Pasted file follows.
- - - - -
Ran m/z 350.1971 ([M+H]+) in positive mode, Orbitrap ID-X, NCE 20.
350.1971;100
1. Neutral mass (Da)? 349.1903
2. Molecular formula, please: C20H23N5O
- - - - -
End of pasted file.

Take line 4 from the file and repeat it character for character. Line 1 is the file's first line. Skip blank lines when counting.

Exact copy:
2. Molecular formula, please: C20H23N5O